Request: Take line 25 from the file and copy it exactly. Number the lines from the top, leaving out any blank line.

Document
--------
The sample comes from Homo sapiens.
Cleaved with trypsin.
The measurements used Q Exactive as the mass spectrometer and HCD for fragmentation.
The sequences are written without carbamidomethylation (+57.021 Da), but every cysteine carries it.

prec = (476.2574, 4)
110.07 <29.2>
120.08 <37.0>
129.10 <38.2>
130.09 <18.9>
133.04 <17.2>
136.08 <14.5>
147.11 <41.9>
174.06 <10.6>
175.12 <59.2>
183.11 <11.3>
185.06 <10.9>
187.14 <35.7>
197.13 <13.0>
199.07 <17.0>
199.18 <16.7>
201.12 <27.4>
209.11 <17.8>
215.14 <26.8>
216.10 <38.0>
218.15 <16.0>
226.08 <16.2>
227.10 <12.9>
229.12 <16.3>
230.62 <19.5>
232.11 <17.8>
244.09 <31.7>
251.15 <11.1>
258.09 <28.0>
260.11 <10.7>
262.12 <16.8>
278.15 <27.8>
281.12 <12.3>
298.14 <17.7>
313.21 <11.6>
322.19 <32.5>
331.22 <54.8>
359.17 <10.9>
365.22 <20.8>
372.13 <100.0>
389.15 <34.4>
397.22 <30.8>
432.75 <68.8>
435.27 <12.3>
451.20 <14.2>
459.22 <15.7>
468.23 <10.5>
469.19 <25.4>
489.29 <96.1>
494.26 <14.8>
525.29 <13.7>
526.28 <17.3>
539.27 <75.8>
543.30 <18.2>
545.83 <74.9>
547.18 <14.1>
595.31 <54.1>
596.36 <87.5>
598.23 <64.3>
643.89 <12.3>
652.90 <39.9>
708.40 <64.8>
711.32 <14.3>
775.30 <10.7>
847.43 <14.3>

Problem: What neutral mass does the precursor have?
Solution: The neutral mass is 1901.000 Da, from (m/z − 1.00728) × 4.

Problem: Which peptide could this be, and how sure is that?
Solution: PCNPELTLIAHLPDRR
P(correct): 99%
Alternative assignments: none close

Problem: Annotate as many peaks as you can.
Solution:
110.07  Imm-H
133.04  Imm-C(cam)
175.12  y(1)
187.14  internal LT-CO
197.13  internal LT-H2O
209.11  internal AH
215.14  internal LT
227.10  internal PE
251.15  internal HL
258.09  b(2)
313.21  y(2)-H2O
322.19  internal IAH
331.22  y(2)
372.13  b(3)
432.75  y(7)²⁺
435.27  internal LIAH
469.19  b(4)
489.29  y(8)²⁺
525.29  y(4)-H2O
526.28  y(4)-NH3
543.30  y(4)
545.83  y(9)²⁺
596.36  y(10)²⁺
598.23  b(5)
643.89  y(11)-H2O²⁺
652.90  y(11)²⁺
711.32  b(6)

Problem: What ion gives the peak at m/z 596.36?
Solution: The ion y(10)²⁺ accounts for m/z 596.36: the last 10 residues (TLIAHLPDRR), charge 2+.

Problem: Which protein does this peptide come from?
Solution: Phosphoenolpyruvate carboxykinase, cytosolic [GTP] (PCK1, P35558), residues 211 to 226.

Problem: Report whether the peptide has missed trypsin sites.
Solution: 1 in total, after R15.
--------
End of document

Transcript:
218.15 <16.0>